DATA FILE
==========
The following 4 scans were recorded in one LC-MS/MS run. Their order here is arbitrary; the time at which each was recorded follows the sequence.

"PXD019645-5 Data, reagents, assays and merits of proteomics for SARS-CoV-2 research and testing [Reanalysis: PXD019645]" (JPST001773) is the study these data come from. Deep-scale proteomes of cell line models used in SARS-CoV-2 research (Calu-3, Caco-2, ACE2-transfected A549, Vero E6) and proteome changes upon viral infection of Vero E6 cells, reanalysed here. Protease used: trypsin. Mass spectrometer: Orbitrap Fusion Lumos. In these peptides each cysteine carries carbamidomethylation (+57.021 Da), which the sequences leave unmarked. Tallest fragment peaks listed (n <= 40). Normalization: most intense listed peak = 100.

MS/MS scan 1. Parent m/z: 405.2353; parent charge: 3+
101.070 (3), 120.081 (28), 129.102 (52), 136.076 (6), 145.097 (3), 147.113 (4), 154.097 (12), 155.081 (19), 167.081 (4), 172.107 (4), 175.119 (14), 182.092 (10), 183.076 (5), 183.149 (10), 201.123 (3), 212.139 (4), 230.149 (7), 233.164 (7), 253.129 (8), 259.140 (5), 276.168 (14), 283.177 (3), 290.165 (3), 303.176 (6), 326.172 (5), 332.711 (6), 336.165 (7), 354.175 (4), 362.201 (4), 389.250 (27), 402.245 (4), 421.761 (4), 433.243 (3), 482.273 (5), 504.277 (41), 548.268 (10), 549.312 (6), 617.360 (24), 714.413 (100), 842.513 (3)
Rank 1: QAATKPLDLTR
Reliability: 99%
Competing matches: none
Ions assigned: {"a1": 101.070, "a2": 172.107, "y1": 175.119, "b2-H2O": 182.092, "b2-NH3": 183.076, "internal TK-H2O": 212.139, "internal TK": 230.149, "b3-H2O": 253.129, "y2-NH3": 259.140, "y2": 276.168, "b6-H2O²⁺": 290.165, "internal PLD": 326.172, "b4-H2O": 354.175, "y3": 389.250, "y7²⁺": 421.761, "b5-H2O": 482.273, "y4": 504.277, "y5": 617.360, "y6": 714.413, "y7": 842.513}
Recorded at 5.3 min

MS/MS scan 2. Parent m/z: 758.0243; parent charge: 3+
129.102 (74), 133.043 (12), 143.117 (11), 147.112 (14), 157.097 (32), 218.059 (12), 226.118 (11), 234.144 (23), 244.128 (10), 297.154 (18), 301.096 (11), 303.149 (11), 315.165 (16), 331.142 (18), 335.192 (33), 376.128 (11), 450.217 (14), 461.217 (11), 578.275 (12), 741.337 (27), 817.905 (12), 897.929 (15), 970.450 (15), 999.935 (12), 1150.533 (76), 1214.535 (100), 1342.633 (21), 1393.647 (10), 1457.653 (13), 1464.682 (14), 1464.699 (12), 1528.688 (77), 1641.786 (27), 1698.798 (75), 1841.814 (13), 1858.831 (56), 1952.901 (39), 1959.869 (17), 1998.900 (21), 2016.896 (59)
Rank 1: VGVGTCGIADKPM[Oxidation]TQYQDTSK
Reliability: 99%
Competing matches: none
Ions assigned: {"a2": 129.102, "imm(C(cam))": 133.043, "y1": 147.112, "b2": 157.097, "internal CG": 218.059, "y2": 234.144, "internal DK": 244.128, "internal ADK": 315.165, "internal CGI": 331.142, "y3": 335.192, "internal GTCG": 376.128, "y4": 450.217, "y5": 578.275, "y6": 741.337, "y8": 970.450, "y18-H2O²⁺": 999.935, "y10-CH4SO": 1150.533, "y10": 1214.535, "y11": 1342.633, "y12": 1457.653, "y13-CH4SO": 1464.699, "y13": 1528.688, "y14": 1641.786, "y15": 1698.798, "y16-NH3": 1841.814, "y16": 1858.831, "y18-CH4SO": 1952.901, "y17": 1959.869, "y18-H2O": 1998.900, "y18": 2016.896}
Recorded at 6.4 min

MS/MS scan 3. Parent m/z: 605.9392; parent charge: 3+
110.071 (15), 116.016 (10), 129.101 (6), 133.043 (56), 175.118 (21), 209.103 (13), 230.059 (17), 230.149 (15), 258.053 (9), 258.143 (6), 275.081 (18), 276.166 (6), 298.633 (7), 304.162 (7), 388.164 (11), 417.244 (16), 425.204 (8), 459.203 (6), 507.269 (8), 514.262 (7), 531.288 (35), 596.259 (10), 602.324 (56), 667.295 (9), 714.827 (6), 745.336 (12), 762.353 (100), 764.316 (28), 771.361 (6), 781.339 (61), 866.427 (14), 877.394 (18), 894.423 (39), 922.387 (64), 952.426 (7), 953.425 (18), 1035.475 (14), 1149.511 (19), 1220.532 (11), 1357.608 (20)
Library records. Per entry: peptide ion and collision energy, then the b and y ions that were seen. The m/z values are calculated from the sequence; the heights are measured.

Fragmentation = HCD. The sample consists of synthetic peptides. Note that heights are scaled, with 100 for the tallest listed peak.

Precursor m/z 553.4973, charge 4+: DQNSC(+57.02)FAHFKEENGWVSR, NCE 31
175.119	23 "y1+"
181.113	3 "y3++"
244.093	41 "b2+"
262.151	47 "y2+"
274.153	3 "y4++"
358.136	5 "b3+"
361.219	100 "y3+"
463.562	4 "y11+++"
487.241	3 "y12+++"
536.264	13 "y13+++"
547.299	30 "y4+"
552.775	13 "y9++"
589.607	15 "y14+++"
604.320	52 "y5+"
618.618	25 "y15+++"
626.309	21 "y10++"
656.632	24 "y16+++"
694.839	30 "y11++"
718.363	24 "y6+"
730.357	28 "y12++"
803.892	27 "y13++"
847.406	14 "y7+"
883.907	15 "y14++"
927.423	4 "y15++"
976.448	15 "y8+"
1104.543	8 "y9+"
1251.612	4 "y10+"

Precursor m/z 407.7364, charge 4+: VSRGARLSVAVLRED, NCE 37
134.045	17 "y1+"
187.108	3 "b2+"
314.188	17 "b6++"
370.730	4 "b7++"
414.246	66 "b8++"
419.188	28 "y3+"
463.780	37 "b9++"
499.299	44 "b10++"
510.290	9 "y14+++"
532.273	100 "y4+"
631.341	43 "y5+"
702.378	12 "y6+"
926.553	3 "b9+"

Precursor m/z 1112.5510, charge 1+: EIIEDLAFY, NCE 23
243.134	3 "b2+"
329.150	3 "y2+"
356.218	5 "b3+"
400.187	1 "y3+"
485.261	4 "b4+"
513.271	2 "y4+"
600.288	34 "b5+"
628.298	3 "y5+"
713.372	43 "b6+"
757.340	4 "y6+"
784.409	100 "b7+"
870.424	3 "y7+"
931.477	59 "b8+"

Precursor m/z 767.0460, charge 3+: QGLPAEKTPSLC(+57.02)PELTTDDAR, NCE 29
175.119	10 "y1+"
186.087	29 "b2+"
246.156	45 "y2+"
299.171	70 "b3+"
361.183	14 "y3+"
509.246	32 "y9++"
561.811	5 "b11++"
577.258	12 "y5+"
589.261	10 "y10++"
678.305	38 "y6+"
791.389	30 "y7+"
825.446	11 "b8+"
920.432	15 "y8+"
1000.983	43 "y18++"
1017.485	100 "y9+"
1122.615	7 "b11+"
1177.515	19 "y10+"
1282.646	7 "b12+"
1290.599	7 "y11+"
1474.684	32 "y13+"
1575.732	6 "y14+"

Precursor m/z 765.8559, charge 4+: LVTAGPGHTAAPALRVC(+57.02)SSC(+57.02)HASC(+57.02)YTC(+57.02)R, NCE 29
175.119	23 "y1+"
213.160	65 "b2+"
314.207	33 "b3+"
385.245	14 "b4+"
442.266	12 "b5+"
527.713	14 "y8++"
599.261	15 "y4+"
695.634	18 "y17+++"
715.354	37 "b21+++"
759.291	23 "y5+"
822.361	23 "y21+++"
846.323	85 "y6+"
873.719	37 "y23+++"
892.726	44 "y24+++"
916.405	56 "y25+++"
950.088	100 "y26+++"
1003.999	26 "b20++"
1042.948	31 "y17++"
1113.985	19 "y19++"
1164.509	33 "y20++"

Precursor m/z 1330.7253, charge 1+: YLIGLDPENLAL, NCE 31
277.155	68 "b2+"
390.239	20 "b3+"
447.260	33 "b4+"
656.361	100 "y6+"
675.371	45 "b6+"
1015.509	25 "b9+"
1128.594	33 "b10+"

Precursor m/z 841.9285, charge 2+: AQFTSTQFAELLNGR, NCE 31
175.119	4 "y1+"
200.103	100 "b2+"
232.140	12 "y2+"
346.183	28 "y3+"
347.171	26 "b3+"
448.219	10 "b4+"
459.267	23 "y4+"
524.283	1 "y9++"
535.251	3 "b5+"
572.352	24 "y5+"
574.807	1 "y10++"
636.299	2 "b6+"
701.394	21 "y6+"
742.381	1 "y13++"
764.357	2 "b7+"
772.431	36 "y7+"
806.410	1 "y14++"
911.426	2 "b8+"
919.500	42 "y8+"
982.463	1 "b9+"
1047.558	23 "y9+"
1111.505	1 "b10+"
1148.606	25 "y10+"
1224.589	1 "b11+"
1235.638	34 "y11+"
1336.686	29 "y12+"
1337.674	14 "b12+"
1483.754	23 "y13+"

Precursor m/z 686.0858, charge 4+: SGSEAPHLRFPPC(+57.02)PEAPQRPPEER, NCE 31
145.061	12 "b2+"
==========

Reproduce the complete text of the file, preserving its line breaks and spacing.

The following 4 scans were recorded in one LC-MS/MS run. Their order here is arbitrary; the time at which each was recorded follows the sequence.

"PXD019645-5 Data, reagents, assays and merits of proteomics for SARS-CoV-2 research and testing [Reanalysis: PXD019645]" (JPST001773) is the study these data come from. Deep-scale proteomes of cell line models used in SARS-CoV-2 research (Calu-3, Caco-2, ACE2-transfected A549, Vero E6) and proteome changes upon viral infection of Vero E6 cells, reanalysed here. Protease used: trypsin. Mass spectrometer: Orbitrap Fusion Lumos. In these peptides each cysteine carries carbamidomethylation (+57.021 Da), which the sequences leave unmarked. Tallest fragment peaks listed (n <= 40). Normalization: most intense listed peak = 100.

MS/MS scan 1. Parent m/z: 405.2353; parent charge: 3+
101.070 (3), 120.081 (28), 129.102 (52), 136.076 (6), 145.097 (3), 147.113 (4), 154.097 (12), 155.081 (19), 167.081 (4), 172.107 (4), 175.119 (14), 182.092 (10), 183.076 (5), 183.149 (10), 201.123 (3), 212.139 (4), 230.149 (7), 233.164 (7), 253.129 (8), 259.140 (5), 276.168 (14), 283.177 (3), 290.165 (3), 303.176 (6), 326.172 (5), 332.711 (6), 336.165 (7), 354.175 (4), 362.201 (4), 389.250 (27), 402.245 (4), 421.761 (4), 433.243 (3), 482.273 (5), 504.277 (41), 548.268 (10), 549.312 (6), 617.360 (24), 714.413 (100), 842.513 (3)
Rank 1: QAATKPLDLTR
Reliability: 99%
Competing matches: none
Ions assigned: {"a1": 101.070, "a2": 172.107, "y1": 175.119, "b2-H2O": 182.092, "b2-NH3": 183.076, "internal TK-H2O": 212.139, "internal TK": 230.149, "b3-H2O": 253.129, "y2-NH3": 259.140, "y2": 276.168, "b6-H2O²⁺": 290.165, "internal PLD": 326.172, "b4-H2O": 354.175, "y3": 389.250, "y7²⁺": 421.761, "b5-H2O": 482.273, "y4": 504.277, "y5": 617.360, "y6": 714.413, "y7": 842.513}
Recorded at 5.3 min

MS/MS scan 2. Parent m/z: 758.0243; parent charge: 3+
129.102 (74), 133.043 (12), 143.117 (11), 147.112 (14), 157.097 (32), 218.059 (12), 226.118 (11), 234.144 (23), 244.128 (10), 297.154 (18), 301.096 (11), 303.149 (11), 315.165 (16), 331.142 (18), 335.192 (33), 376.128 (11), 450.217 (14), 461.217 (11), 578.275 (12), 741.337 (27), 817.905 (12), 897.929 (15), 970.450 (15), 999.935 (12), 1150.533 (76), 1214.535 (100), 1342.633 (21), 1393.647 (10), 1457.653 (13), 1464.682 (14), 1464.699 (12), 1528.688 (77), 1641.786 (27), 1698.798 (75), 1841.814 (13), 1858.831 (56), 1952.901 (39), 1959.869 (17), 1998.900 (21), 2016.896 (59)
Rank 1: VGVGTCGIADKPM[Oxidation]TQYQDTSK
Reliability: 99%
Competing matches: none
Ions assigned: {"a2": 129.102, "imm(C(cam))": 133.043, "y1": 147.112, "b2": 157.097, "internal CG": 218.059, "y2": 234.144, "internal DK": 244.128, "internal ADK": 315.165, "internal CGI": 331.142, "y3": 335.192, "internal GTCG": 376.128, "y4": 450.217, "y5": 578.275, "y6": 741.337, "y8": 970.450, "y18-H2O²⁺": 999.935, "y10-CH4SO": 1150.533, "y10": 1214.535, "y11": 1342.633, "y12": 1457.653, "y13-CH4SO": 1464.699, "y13": 1528.688, "y14": 1641.786, "y15": 1698.798, "y16-NH3": 1841.814, "y16": 1858.831, "y18-CH4SO": 1952.901, "y17": 1959.869, "y18-H2O": 1998.900, "y18": 2016.896}
Recorded at 6.4 min

MS/MS scan 3. Parent m/z: 605.9392; parent charge: 3+
110.071 (15), 116.016 (10), 129.101 (6), 133.043 (56), 175.118 (21), 209.103 (13), 230.059 (17), 230.149 (15), 258.053 (9), 258.143 (6), 275.081 (18), 276.166 (6), 298.633 (7), 304.162 (7), 388.164 (11), 417.244 (16), 425.204 (8), 459.203 (6), 507.269 (8), 514.262 (7), 531.288 (35), 596.259 (10), 602.324 (56), 667.295 (9), 714.827 (6), 745.336 (12), 762.353 (100), 764.316 (28), 771.361 (6), 781.339 (61), 866.427 (14), 877.394 (18), 894.423 (39), 922.387 (64), 952.426 (7), 953.425 (18), 1035.475 (14), 1149.511 (19), 1220.532 (11), 1357.608 (20)
Library records. Per entry: peptide ion and collision energy, then the b and y ions that were seen. The m/z values are calculated from the sequence; the heights are measured.

Fragmentation = HCD. The sample consists of synthetic peptides. Note that heights are scaled, with 100 for the tallest listed peak.

Precursor m/z 553.4973, charge 4+: DQNSC(+57.02)FAHFKEENGWVSR, NCE 31
175.119	23 "y1+"
181.113	3 "y3++"
244.093	41 "b2+"
262.151	47 "y2+"
274.153	3 "y4++"
358.136	5 "b3+"
361.219	100 "y3+"
463.562	4 "y11+++"
487.241	3 "y12+++"
536.264	13 "y13+++"
547.299	30 "y4+"
552.775	13 "y9++"
589.607	15 "y14+++"
604.320	52 "y5+"
618.618	25 "y15+++"
626.309	21 "y10++"
656.632	24 "y16+++"
694.839	30 "y11++"
718.363	24 "y6+"
730.357	28 "y12++"
803.892	27 "y13++"
847.406	14 "y7+"
883.907	15 "y14++"
927.423	4 "y15++"
976.448	15 "y8+"
1104.543	8 "y9+"
1251.612	4 "y10+"

Precursor m/z 407.7364, charge 4+: VSRGARLSVAVLRED, NCE 37
134.045	17 "y1+"
187.108	3 "b2+"
314.188	17 "b6++"
370.730	4 "b7++"
414.246	66 "b8++"
419.188	28 "y3+"
463.780	37 "b9++"
499.299	44 "b10++"
510.290	9 "y14+++"
532.273	100 "y4+"
631.341	43 "y5+"
702.378	12 "y6+"
926.553	3 "b9+"

Precursor m/z 1112.5510, charge 1+: EIIEDLAFY, NCE 23
243.134	3 "b2+"
329.150	3 "y2+"
356.218	5 "b3+"
400.187	1 "y3+"
485.261	4 "b4+"
513.271	2 "y4+"
600.288	34 "b5+"
628.298	3 "y5+"
713.372	43 "b6+"
757.340	4 "y6+"
784.409	100 "b7+"
870.424	3 "y7+"
931.477	59 "b8+"

Precursor m/z 767.0460, charge 3+: QGLPAEKTPSLC(+57.02)PELTTDDAR, NCE 29
175.119	10 "y1+"
186.087	29 "b2+"
246.156	45 "y2+"
299.171	70 "b3+"
361.183	14 "y3+"
509.246	32 "y9++"
561.811	5 "b11++"
577.258	12 "y5+"
589.261	10 "y10++"
678.305	38 "y6+"
791.389	30 "y7+"
825.446	11 "b8+"
920.432	15 "y8+"
1000.983	43 "y18++"
1017.485	100 "y9+"
1122.615	7 "b11+"
1177.515	19 "y10+"
1282.646	7 "b12+"
1290.599	7 "y11+"
1474.684	32 "y13+"
1575.732	6 "y14+"

Precursor m/z 765.8559, charge 4+: LVTAGPGHTAAPALRVC(+57.02)SSC(+57.02)HASC(+57.02)YTC(+57.02)R, NCE 29
175.119	23 "y1+"
213.160	65 "b2+"
314.207	33 "b3+"
385.245	14 "b4+"
442.266	12 "b5+"
527.713	14 "y8++"
599.261	15 "y4+"
695.634	18 "y17+++"
715.354	37 "b21+++"
759.291	23 "y5+"
822.361	23 "y21+++"
846.323	85 "y6+"
873.719	37 "y23+++"
892.726	44 "y24+++"
916.405	56 "y25+++"
950.088	100 "y26+++"
1003.999	26 "b20++"
1042.948	31 "y17++"
1113.985	19 "y19++"
1164.509	33 "y20++"

Precursor m/z 1330.7253, charge 1+: YLIGLDPENLAL, NCE 31
277.155	68 "b2+"
390.239	20 "b3+"
447.260	33 "b4+"
656.361	100 "y6+"
675.371	45 "b6+"
1015.509	25 "b9+"
1128.594	33 "b10+"

Precursor m/z 841.9285, charge 2+: AQFTSTQFAELLNGR, NCE 31
175.119	4 "y1+"
200.103	100 "b2+"
232.140	12 "y2+"
346.183	28 "y3+"
347.171	26 "b3+"
448.219	10 "b4+"
459.267	23 "y4+"
524.283	1 "y9++"
535.251	3 "b5+"
572.352	24 "y5+"
574.807	1 "y10++"
636.299	2 "b6+"
701.394	21 "y6+"
742.381	1 "y13++"
764.357	2 "b7+"
772.431	36 "y7+"
806.410	1 "y14++"
911.426	2 "b8+"
919.500	42 "y8+"
982.463	1 "b9+"
1047.558	23 "y9+"
1111.505	1 "b10+"
1148.606	25 "y10+"
1224.589	1 "b11+"
1235.638	34 "y11+"
1336.686	29 "y12+"
1337.674	14 "b12+"
1483.754	23 "y13+"

Precursor m/z 686.0858, charge 4+: SGSEAPHLRFPPC(+57.02)PEAPQRPPEER, NCE 31
145.061	12 "b2+"